Post by Santhosh Gowda
The ‘Bank of Mum & Dad’ continues to play a key role in the UK housing market with house-buyers, particularly first-time buyers, increasingly relying on their parents and friends to climb up the housing ladder.
According to a research by Legal & General, the ‘Bank of Mum & Dad’ will be a prime mover in the housing market in 2018 and will be the equivalent of a £5.7bn mortgage lender! It’s supporting more house buyers than ever, as it is predicted that approximately 27 per cent of all buyers will receive help from friends or family in 2018, up from 25 per cent in 2017 – purchasing almost 317,000 homes.
Legal & General has conducted the ‘Bank of Mum and Dad’ campaign for the third consecutive year and it found out that one in four housing transactions in the UK are funded by parents or friends of buyers. Last year, the number of transactions involving the ‘Bank of Mum and Dad’ was 298,000. This year, the cash injection from this informal banking group is estimated to be £5.7bn.
In most cases, it is parents donating the money for these purchases, but grandparents, other family members and even friends have between them supported the dream house purchases. The seriousness of the housing crisis is reflected in the generosity of this wider circle of family and friends willing to step up to help buyers, who otherwise find it to difficult to afford their homes on own.
Not surprisingly, many of these house buyers are relatively young and are purchasing their first home with all possible financial assistance. In broad terms, buyers under the age of 35 years were by far the most likely to have received assistance for their most recent purchase. Legal & General is of the view that without the ‘Bank of Mum and Dad’, the first-time buyer market would collapse.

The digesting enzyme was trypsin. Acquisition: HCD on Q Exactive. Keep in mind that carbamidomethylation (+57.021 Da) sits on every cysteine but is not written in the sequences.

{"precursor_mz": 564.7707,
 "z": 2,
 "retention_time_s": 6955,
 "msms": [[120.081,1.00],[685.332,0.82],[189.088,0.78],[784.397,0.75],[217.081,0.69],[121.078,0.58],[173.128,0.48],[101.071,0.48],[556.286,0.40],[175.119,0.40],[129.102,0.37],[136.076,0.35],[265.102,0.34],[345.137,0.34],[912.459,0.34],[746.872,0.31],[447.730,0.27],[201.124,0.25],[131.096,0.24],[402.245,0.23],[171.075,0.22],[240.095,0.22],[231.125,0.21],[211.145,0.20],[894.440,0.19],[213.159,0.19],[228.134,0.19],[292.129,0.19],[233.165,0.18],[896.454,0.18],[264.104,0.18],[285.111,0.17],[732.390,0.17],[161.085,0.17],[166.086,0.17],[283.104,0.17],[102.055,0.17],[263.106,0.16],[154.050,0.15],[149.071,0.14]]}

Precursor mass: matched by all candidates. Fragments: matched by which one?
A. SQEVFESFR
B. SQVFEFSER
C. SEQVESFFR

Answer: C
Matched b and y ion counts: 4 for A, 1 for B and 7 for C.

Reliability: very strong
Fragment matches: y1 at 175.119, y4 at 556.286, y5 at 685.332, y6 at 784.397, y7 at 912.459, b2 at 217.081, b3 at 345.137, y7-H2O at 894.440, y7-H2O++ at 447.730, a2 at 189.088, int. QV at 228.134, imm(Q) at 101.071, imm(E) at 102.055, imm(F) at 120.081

Interestingly, it is in London that the ‘Bank of Mum and Dad’ is highly active. Over the last year, two in five (41 per cent) recent buyers in London received ‘Bank of Mum and Dad’ assistance – the highest proportion in the UK. By contrast, just one in five in the north of England had help from the ‘Bank of Mum and Dad’. A similar pattern is seen when it comes to how much financial help buyers received. In England, buyers in London received the most – an average of £30,600 from friends and family.
In fact, the parents are stretching much to help first-time buyers. The research showed that the majority (71 per cent) used cash savings to help their loved ones buy. But one in five (20 per cent) downsized their own home while 16 per cent used pensions savings, taking a cash lump sum from their pension pot to help.
The ‘Bank of Mum and Dad’ has indeed emerged as a critical component of the UK housing market and the stakeholders concerned must take note. There is a need for a paradigm shift in delivery of homes to buyers, especially first-time buyers.
Source: Legal & General